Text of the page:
Code Sample – Chat Component Styles

/* chat.component.css */

.chat-container {
  display: flex;
  flex-direction: column;
  height: 100%;
  padding: 20px;

.chat-messages {
  flex: 1;
  overflow-y: auto;

.my-message {
  font-weight: bold;

.chat-input {
  display: flex;
  margin-top: 10px;

input {
  flex: 1;
  padding: 5px;

button {
  margin-left: 10px;

5.2. Implementing Chat Functionality

In the Chat component, we’ll use the WebSocket service to send and receive messages.

Code Sample – Chat Component TypeScript

// chat.component.ts

import { Component } from '@angular/core';
import { WebSocketService } from '../websocket.service';

  selector: 'app-chat',
  templateUrl: './chat.component.html',
  styleUrls: ['./chat.component.css'],
export class ChatComponent {
  messages: { sender: string; text: string; isMe: boolean }[] = [];
  newMessage: string = '';

  constructor(private webSocketService: WebSocketService) {
    this.webSocketService.getMessages().subscribe((message: any) => {

  sendMessage(): void {
    if (this.newMessage.trim() !== '') {
        sender: 'Me',
        text: this.newMessage,
        isMe: true,
      this.newMessage = '';

6. Real-Time Data Visualization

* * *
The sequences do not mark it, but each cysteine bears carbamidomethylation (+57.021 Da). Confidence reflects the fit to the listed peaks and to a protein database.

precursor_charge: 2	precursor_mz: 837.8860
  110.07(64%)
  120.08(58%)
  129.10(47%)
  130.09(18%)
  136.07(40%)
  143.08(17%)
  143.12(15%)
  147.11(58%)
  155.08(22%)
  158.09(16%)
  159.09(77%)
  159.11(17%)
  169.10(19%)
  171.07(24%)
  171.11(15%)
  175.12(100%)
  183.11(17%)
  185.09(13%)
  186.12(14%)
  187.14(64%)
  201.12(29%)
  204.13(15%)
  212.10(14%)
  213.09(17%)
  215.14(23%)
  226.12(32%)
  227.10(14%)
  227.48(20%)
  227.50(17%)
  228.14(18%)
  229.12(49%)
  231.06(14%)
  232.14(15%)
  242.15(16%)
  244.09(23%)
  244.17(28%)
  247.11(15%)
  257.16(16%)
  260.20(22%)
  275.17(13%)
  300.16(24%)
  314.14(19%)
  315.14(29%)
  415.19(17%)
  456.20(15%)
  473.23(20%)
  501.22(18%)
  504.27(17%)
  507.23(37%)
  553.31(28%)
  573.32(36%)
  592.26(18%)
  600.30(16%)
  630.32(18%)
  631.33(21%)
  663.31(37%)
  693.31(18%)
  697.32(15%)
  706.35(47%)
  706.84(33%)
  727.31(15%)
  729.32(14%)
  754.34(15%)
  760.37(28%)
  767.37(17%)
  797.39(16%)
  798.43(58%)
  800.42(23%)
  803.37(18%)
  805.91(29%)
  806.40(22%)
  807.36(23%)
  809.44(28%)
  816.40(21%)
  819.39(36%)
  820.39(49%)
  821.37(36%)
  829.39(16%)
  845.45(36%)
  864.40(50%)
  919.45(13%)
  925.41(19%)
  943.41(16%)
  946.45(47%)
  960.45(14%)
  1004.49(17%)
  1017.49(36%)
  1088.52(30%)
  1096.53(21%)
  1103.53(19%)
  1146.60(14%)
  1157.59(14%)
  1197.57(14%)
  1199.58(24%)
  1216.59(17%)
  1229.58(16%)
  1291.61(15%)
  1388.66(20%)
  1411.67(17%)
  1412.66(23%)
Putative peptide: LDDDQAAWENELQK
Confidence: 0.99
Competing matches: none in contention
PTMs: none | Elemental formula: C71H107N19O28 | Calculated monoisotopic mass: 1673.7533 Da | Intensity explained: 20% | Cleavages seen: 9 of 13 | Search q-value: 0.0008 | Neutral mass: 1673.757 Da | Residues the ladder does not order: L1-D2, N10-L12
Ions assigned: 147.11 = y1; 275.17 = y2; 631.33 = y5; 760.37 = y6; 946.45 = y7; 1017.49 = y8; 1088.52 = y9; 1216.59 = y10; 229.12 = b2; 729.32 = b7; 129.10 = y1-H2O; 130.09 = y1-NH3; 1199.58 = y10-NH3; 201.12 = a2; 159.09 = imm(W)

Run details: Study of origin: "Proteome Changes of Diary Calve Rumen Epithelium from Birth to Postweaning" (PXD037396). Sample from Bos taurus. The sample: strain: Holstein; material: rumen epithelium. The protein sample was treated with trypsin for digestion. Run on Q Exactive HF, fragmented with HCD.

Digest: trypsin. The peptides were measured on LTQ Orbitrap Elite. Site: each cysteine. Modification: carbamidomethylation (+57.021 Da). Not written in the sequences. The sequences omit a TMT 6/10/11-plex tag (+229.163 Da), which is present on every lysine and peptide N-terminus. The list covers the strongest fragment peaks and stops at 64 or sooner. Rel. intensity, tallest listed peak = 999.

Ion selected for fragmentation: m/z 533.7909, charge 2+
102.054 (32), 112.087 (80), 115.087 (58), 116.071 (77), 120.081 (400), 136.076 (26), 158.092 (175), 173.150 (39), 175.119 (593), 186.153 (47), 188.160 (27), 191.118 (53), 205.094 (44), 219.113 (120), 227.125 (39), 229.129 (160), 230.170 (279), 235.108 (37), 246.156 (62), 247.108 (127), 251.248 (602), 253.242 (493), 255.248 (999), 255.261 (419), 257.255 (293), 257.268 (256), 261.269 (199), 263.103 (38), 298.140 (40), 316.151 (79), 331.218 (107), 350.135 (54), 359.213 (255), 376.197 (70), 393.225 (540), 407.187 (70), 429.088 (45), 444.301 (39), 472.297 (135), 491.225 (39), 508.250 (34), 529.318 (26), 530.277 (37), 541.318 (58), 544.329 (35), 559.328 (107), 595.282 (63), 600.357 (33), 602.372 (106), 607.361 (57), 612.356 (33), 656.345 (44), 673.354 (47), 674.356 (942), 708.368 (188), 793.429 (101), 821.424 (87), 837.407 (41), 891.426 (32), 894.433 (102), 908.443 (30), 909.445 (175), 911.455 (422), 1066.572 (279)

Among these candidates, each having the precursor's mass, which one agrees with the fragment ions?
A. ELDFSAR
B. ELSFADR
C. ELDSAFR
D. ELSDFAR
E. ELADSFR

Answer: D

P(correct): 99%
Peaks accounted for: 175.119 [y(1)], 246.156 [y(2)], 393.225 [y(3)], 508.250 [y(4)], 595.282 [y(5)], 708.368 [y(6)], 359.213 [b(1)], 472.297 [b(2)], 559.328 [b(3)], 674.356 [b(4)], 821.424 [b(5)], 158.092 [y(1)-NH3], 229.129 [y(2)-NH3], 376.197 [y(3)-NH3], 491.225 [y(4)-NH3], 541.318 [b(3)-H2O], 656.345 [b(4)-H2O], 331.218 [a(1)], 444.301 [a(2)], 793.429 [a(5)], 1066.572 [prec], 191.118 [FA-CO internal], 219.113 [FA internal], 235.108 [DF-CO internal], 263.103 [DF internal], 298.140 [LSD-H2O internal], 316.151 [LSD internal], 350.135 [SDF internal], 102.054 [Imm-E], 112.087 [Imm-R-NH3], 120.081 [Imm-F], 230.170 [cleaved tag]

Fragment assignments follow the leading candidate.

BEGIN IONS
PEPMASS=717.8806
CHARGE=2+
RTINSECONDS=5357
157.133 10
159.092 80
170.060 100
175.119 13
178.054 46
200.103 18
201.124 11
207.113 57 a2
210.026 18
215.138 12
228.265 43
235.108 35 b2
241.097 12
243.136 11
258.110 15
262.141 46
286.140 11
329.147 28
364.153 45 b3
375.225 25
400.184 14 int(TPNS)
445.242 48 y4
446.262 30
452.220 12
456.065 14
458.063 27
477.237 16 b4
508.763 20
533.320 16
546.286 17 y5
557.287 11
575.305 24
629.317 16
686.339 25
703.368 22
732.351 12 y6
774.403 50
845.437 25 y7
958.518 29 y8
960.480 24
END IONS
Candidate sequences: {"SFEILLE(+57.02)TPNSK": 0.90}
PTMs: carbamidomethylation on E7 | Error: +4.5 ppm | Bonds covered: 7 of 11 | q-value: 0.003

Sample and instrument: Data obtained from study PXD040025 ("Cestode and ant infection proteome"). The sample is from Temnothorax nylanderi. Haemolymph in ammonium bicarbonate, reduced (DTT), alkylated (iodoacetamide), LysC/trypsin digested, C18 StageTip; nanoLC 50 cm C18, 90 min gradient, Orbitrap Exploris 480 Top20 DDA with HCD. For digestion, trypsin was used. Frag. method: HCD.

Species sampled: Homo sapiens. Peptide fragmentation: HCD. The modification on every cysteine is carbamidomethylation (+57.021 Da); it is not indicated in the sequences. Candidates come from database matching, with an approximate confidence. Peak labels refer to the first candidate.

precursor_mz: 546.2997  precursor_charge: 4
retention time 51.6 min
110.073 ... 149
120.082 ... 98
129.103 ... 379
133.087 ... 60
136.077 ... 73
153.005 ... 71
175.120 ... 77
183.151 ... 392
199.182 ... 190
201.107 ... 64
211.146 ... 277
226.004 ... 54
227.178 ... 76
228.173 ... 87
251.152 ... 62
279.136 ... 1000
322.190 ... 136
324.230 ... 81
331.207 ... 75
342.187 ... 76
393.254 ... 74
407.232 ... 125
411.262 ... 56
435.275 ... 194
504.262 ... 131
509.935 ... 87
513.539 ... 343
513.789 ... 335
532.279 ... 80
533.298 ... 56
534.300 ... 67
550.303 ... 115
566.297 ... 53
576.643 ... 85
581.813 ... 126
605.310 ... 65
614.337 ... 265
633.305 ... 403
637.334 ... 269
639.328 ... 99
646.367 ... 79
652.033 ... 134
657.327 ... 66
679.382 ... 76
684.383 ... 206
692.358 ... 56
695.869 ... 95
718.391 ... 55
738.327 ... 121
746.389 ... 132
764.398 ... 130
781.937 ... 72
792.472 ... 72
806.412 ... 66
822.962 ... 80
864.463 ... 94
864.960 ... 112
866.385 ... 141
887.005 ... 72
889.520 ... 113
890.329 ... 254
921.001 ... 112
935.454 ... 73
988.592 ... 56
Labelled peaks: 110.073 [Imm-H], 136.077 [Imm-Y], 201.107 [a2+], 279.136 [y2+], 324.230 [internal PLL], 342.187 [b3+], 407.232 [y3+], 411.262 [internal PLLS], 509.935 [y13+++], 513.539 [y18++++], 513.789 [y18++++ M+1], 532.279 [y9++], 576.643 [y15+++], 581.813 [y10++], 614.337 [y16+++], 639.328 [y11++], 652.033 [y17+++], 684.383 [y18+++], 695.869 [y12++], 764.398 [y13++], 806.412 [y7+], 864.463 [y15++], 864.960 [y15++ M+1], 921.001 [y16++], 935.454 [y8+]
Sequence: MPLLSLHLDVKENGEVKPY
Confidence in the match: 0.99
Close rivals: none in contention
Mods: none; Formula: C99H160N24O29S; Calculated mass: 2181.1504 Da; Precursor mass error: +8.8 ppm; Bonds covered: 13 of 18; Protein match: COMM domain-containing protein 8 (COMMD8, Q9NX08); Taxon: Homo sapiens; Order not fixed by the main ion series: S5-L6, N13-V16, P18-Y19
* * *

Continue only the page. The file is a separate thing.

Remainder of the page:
6.1. Using WebSocket for Live Data

WebSockets are not limited to just chat applications. They can also be used for real-time data visualization, such as live charts and graphs. Let’s explore how we can achieve this in our Angular app.

6.2. Creating Real-Time Charts

For the purpose of this demonstration, we’ll use the popular ngx-charts library to create real-time line charts.

Code Sample – Installing ngx-charts

npm install @swimlane/ngx-charts --save

Code Sample – Real-Time Line Chart Component

// real-time-chart.component.ts

import { Component, OnDestroy } from '@angular/core';
import { Subscription, interval } from 'rxjs';
import { WebSocketService } from '../websocket.service';

  selector: 'app-real-time-chart',
  template: `
export class RealTimeChartComponent implements OnDestroy {
  view: any[] = [700, 400];
  colorScheme = {
    domain: ['#5AA454'],
  chartData: { name: string; value: number }[] = [];
  private subscription: Subscription;

  constructor(private webSocketService: WebSocketService) {
    this.subscription = interval(1000).subscribe(() => {
      const randomValue = Math.floor(Math.random() * 100);
      this.chartData.push({ name: new Date().toISOString(), value: randomValue });

    this.webSocketService.getMessages().subscribe((message: any) => {
      // Assuming the server sends real-time data as a numeric value
      this.chartData.push({ name: new Date().toISOString(), value: });

  ngOnDestroy() {

6.3. Using the Real-Time Line Chart Component